A new study shows that public Facebook "likes" reveal a person's private traits with spooky accuracy, meaning that even if Big Brother isn't watching, advertisers may be.
Michal Kosinski, a psychometrician at the University of Cambridge, and colleagues collected consenting Facebook users' personal traits from a questionnaire app called My Personality. Pairing that data with the users' publicly available "likes," Kosinski's team developed an algorithm that figured out which likes corresponded to which personality traits.
"We're able to predict personality with kind of mind-blowing accuracy," Kosinski said.
The algorithm could predict a user's race; religion; political affiliation; and cigarette, alcohol and drug use. But it could also predict "completely crazy things," Kosinski said.
For example, the software predicted with 60 percent accuracy whether a Facebook user's parents had divorced, because users with separated parents had a higher probability of "liking" the statement "preoccupied with relationships."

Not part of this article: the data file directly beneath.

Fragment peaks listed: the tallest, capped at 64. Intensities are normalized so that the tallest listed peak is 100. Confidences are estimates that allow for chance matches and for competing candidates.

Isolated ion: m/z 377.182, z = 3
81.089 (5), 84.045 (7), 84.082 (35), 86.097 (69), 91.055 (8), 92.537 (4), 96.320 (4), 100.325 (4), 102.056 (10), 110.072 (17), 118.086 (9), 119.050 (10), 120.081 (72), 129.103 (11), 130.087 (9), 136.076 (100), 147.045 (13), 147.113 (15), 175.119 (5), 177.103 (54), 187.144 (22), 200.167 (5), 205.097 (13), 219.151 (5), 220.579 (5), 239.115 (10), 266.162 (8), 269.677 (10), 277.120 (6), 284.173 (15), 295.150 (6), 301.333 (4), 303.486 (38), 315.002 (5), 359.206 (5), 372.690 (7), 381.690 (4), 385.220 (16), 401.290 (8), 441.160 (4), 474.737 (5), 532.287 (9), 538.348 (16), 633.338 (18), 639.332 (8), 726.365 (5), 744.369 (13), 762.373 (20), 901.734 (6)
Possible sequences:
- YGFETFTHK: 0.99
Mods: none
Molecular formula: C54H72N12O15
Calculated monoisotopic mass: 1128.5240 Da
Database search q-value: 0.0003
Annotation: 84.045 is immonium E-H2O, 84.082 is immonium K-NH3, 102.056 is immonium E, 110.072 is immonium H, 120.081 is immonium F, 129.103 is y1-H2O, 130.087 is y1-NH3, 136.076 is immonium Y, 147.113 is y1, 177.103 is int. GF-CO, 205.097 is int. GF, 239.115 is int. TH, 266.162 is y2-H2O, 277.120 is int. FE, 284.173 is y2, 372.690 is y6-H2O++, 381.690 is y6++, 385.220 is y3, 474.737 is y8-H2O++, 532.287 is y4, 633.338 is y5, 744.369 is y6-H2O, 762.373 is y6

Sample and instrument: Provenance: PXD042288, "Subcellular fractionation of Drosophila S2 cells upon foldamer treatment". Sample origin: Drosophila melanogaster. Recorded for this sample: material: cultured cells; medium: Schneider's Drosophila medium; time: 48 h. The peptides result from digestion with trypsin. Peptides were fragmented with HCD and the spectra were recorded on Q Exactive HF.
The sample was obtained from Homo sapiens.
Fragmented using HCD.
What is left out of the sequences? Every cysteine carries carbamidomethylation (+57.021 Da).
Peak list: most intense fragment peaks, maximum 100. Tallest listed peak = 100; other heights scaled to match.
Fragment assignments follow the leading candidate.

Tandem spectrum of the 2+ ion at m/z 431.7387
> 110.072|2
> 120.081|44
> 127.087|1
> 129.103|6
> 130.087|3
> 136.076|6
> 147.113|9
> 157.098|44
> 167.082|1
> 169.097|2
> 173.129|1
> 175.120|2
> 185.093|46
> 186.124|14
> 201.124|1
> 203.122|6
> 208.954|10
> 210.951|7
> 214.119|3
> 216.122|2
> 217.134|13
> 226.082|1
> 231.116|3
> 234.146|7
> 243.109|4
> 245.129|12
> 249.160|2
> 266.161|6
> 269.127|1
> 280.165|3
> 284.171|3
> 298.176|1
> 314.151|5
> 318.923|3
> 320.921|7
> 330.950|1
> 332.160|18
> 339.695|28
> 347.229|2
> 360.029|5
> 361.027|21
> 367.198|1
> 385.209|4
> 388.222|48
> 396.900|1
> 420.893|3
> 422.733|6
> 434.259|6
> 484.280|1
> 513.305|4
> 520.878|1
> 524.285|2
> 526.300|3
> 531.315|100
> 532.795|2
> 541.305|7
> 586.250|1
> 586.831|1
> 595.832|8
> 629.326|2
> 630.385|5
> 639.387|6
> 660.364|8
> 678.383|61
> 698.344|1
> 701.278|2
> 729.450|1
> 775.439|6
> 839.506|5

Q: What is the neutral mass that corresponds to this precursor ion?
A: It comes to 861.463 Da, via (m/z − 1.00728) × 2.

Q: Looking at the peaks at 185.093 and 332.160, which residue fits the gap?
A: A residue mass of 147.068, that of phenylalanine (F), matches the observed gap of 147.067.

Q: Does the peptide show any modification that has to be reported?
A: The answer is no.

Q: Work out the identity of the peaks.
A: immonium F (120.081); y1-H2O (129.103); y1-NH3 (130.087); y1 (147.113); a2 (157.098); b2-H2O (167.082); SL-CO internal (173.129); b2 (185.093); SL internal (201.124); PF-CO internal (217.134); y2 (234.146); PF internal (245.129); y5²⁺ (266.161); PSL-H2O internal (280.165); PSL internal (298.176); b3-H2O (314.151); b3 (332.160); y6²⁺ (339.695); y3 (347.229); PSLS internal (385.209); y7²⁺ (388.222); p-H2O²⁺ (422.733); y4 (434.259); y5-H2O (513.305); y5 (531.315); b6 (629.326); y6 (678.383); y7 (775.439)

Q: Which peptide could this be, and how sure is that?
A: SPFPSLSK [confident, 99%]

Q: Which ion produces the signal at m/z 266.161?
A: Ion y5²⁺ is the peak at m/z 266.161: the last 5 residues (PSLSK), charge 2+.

In many cases, the algorithm made connections that wouldn't be immediately obvious to a human. "If I looked at those likes, I wouldn't be able to say, 'Oh, this person is gay,'" Kosinski said. "But the computer is able to do it very easily."
In fact, less than 5 percent of the users that the algorithm labeled as gay had liked explicitly gay-related topics. On the other hand, liking "Britney Spears" or "Desperate Housewives" was "moderately indicative" of being gay, as was liking the musical "WICKED."
This raises an interesting privacy conundrum, Kosinski said. "Everyone," from Facebook to Google to your credit card company to the advertisers that target you online, "is storing the same kind of data. I am convinced they never use this data to predict things like sexual orientation. They may predict what you want to buy … But the trouble is, a weird conservative government could do it, and then some people would be in serious trouble.
"I hope this paper, because I love Facebook, would start a discussion about how to solve this issue."
In the meantime, Kosinski is studying why certain likes correlate with certain personality traits. For example, users who liked "Sephora," "Harley Davidson" and "I Love Being a Mom" were less likely to be intelligent, whereas likes that predicted high intelligence included "Thunderstorms," "Science," "The Colbert Report" and "Curly Fries."
Wait, curly fries?
"I have no idea," Kosinski said. "This is something I'm studying at the moment."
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